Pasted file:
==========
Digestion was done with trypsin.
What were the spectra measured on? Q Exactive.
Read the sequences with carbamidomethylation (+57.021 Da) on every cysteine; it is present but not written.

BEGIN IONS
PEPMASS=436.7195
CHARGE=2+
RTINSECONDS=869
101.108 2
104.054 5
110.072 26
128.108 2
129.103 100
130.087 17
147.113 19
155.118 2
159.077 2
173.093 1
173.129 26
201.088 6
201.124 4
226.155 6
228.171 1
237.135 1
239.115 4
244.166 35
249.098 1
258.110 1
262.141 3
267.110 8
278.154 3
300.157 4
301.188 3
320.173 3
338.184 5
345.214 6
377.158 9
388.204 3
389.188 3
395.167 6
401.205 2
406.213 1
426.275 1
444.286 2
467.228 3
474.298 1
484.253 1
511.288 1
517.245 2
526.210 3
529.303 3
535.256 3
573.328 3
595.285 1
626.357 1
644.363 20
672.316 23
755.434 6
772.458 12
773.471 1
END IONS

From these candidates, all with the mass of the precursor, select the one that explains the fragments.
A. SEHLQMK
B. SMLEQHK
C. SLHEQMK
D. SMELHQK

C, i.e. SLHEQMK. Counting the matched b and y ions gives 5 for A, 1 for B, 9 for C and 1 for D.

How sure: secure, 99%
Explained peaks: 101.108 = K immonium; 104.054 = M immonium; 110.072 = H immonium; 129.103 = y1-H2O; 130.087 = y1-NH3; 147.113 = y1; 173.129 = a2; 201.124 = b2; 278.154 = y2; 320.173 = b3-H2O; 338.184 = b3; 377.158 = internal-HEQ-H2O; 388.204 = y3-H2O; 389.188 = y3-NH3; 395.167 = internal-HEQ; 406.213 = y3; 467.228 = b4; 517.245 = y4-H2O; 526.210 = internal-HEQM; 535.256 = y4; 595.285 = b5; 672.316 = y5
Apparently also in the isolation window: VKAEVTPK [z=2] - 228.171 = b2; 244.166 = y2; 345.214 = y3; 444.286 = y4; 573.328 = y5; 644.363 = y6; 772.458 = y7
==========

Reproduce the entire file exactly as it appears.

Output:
Digestion was done with trypsin.
What were the spectra measured on? Q Exactive.
Read the sequences with carbamidomethylation (+57.021 Da) on every cysteine; it is present but not written.

BEGIN IONS
PEPMASS=436.7195
CHARGE=2+
RTINSECONDS=869
101.108 2
104.054 5
110.072 26
128.108 2
129.103 100
130.087 17
147.113 19
155.118 2
159.077 2
173.093 1
173.129 26
201.088 6
201.124 4
226.155 6
228.171 1
237.135 1
239.115 4
244.166 35
249.098 1
258.110 1
262.141 3
267.110 8
278.154 3
300.157 4
301.188 3
320.173 3
338.184 5
345.214 6
377.158 9
388.204 3
389.188 3
395.167 6
401.205 2
406.213 1
426.275 1
444.286 2
467.228 3
474.298 1
484.253 1
511.288 1
517.245 2
526.210 3
529.303 3
535.256 3
573.328 3
595.285 1
626.357 1
644.363 20
672.316 23
755.434 6
772.458 12
773.471 1
END IONS

From these candidates, all with the mass of the precursor, select the one that explains the fragments.
A. SEHLQMK
B. SMLEQHK
C. SLHEQMK
D. SMELHQK

C, i.e. SLHEQMK. Counting the matched b and y ions gives 5 for A, 1 for B, 9 for C and 1 for D.

How sure: secure, 99%
Explained peaks: 101.108 = K immonium; 104.054 = M immonium; 110.072 = H immonium; 129.103 = y1-H2O; 130.087 = y1-NH3; 147.113 = y1; 173.129 = a2; 201.124 = b2; 278.154 = y2; 320.173 = b3-H2O; 338.184 = b3; 377.158 = internal-HEQ-H2O; 388.204 = y3-H2O; 389.188 = y3-NH3; 395.167 = internal-HEQ; 406.213 = y3; 467.228 = b4; 517.245 = y4-H2O; 526.210 = internal-HEQM; 535.256 = y4; 595.285 = b5; 672.316 = y5
Apparently also in the isolation window: VKAEVTPK [z=2] - 228.171 = b2; 244.166 = y2; 345.214 = y3; 444.286 = y4; 573.328 = y5; 644.363 = y6; 772.458 = y7